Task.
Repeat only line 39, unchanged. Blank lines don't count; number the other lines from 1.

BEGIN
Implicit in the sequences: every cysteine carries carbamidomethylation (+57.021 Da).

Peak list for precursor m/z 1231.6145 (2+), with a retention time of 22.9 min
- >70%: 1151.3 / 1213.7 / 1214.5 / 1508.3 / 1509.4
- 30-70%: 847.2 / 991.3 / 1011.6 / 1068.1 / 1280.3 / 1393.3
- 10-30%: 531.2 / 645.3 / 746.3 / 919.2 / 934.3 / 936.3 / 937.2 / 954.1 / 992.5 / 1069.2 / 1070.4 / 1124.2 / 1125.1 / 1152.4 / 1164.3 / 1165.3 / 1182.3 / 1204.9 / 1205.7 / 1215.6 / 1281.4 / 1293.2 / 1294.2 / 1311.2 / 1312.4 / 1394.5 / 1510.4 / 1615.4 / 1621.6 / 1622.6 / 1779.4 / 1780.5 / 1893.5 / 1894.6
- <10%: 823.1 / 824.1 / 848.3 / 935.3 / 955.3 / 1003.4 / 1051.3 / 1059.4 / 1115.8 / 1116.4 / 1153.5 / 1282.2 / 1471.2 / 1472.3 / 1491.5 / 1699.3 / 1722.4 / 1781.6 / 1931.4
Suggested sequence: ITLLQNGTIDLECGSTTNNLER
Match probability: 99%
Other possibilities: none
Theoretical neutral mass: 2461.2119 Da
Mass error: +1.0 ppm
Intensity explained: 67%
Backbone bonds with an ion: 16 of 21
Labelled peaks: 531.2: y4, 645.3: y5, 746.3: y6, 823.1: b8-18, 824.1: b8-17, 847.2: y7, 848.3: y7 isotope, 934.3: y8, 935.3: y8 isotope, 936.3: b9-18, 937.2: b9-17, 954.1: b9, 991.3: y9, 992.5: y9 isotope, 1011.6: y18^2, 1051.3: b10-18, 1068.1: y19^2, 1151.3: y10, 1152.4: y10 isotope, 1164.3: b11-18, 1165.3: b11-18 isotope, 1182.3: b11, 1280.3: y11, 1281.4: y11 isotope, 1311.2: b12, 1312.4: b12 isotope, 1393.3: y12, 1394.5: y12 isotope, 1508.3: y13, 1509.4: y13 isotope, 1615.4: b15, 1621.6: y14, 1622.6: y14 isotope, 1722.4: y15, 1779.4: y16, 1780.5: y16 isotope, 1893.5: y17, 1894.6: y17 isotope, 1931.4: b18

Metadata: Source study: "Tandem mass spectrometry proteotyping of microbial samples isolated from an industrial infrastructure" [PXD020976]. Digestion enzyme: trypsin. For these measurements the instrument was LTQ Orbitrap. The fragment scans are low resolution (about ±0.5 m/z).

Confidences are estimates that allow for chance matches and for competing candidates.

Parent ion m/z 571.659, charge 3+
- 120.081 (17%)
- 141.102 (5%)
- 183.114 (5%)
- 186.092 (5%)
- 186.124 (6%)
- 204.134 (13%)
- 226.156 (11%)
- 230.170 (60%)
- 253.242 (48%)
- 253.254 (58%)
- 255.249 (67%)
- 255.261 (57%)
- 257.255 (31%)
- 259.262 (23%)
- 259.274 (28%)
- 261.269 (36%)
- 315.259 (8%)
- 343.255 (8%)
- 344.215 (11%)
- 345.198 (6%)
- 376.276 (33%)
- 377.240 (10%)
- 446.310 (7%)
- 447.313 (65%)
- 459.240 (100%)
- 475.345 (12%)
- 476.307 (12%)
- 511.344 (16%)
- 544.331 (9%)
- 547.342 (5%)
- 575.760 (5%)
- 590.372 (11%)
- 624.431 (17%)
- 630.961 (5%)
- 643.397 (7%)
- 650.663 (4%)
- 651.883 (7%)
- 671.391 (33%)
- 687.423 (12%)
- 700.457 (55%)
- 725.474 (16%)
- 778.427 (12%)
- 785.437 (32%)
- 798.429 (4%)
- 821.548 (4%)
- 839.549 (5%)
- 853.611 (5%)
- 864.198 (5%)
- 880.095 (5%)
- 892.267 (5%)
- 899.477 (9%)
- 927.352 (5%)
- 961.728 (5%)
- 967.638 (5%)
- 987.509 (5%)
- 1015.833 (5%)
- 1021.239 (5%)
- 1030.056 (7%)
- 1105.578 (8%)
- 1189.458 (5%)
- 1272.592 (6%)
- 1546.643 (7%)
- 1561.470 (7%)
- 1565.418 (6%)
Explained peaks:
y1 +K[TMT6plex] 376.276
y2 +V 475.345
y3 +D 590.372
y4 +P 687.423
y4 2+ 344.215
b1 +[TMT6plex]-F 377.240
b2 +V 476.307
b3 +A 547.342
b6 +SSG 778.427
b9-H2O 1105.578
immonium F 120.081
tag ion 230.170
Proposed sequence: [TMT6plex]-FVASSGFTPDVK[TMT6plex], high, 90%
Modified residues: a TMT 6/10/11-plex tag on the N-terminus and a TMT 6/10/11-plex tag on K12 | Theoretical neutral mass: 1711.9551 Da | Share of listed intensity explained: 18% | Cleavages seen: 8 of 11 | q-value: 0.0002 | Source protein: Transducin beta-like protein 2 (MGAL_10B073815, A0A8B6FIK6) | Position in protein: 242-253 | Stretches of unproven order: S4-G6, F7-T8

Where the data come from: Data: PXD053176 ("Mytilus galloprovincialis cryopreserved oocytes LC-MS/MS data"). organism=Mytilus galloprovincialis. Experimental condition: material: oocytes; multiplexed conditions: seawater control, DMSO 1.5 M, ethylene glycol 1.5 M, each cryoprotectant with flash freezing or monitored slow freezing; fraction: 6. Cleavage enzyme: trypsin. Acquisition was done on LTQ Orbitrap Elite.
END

- 377.240 (10%)